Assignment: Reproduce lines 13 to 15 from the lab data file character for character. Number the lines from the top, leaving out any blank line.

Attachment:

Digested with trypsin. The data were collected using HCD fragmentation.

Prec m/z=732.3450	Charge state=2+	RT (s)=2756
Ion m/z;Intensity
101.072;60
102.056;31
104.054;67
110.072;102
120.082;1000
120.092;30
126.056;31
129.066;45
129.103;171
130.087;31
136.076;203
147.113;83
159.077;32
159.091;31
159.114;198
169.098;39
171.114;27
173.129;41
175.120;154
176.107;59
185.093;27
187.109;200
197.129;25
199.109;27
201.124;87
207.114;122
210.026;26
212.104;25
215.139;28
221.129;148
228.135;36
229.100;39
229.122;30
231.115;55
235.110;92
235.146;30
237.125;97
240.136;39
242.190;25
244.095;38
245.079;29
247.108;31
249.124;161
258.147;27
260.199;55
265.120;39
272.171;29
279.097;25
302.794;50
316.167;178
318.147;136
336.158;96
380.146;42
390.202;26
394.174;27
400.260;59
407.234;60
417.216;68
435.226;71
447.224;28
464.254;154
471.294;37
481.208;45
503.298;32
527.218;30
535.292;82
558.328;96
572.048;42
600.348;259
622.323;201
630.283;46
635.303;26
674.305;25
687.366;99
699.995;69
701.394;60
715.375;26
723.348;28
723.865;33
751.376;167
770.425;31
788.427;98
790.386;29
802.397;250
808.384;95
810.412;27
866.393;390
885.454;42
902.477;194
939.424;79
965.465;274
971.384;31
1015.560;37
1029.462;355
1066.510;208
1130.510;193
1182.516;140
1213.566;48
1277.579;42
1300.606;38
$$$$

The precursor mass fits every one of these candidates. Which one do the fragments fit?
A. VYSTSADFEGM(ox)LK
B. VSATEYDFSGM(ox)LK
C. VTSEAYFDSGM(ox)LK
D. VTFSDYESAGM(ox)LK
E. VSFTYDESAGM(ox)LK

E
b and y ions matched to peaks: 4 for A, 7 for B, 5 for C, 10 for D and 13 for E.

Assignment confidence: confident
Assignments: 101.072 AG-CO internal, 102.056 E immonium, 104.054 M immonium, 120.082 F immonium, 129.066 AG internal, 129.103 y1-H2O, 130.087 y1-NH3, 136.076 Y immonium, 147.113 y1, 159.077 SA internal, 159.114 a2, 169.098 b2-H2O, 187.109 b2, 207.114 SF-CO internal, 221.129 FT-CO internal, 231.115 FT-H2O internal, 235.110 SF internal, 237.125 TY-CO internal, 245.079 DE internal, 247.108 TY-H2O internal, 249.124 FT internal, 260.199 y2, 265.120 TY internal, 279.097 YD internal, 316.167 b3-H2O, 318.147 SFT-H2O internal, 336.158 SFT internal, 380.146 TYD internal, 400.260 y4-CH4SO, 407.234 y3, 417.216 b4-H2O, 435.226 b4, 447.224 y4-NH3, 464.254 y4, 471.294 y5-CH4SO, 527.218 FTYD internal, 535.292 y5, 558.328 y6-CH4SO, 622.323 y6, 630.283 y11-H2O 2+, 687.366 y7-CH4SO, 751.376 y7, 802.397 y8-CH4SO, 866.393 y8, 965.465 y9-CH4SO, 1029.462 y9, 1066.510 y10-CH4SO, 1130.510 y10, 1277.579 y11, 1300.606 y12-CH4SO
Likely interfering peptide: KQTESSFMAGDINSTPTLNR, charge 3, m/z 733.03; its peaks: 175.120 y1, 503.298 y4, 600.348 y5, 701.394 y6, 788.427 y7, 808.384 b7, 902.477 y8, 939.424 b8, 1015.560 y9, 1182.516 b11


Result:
130.087;31
136.076;203
147.113;83